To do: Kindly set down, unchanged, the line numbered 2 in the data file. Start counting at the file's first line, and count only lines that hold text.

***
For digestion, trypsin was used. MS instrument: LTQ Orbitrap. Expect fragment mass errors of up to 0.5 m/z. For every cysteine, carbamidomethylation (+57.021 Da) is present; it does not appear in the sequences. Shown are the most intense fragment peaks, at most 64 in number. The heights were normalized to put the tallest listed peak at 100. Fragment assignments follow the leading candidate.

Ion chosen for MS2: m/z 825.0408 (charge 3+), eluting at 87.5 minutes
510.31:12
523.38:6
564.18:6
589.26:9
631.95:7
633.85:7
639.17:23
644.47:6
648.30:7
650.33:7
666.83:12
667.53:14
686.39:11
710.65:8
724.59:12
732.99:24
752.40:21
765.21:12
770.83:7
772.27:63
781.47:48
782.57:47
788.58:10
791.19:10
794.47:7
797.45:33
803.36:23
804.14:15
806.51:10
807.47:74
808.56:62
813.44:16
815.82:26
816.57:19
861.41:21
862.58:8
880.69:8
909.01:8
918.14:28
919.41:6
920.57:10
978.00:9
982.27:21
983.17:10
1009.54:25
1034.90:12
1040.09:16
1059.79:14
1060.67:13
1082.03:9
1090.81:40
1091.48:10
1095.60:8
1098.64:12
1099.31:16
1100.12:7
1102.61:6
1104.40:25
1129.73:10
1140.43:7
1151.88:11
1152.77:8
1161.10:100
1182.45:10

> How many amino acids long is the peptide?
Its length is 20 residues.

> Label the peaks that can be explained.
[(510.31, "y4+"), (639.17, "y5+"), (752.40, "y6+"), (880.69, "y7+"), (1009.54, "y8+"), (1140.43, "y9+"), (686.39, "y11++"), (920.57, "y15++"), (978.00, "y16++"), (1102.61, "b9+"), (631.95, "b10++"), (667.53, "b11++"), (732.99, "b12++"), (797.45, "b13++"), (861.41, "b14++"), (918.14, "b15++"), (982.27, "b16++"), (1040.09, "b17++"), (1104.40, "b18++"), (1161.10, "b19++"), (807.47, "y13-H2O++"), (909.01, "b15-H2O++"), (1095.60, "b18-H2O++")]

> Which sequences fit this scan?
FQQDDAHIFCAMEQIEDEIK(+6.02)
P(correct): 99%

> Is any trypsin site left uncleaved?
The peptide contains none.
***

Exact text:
Ion chosen for MS2: m/z 825.0408 (charge 3+), eluting at 87.5 minutes